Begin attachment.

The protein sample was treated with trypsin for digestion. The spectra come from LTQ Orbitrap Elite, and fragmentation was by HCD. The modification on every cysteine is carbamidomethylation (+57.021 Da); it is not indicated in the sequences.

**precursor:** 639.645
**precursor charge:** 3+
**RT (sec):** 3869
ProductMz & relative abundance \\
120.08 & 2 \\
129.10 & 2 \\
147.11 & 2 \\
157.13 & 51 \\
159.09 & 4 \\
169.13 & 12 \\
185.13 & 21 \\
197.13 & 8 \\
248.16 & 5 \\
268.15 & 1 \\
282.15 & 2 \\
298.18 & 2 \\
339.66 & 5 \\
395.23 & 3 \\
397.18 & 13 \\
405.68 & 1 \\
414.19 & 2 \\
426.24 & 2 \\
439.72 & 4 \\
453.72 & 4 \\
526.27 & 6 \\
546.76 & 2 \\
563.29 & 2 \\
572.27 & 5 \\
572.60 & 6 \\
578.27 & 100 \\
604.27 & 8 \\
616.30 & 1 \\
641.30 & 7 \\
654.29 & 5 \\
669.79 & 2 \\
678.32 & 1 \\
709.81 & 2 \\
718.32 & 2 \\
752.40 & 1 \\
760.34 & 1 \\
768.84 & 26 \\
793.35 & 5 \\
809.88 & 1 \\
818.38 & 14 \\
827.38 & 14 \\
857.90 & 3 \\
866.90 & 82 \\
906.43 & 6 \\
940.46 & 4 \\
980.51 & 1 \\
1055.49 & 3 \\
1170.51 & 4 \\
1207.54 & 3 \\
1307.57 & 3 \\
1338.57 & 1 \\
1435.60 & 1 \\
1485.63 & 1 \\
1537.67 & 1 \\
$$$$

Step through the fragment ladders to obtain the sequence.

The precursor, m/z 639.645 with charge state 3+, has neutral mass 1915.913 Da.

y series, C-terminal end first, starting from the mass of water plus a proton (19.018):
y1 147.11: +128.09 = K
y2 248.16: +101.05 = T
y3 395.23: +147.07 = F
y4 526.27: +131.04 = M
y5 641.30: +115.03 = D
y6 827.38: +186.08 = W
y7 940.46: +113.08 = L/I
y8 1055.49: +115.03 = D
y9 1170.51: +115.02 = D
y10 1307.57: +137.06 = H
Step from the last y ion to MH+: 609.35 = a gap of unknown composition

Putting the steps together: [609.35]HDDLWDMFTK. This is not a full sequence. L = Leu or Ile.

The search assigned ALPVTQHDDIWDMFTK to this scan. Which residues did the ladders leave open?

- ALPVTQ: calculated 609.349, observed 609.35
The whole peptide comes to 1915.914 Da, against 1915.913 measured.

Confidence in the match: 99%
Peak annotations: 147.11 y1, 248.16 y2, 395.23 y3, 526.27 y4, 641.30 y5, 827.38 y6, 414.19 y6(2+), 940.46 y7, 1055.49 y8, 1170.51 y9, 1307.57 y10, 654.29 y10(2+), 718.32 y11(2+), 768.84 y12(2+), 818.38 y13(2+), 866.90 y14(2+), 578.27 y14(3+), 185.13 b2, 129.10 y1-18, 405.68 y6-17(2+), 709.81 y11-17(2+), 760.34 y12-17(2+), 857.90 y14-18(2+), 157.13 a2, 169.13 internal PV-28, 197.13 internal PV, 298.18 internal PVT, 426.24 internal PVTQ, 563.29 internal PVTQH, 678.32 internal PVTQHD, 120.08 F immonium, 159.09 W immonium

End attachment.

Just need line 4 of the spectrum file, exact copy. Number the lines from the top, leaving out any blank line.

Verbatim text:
**RT (sec):** 3869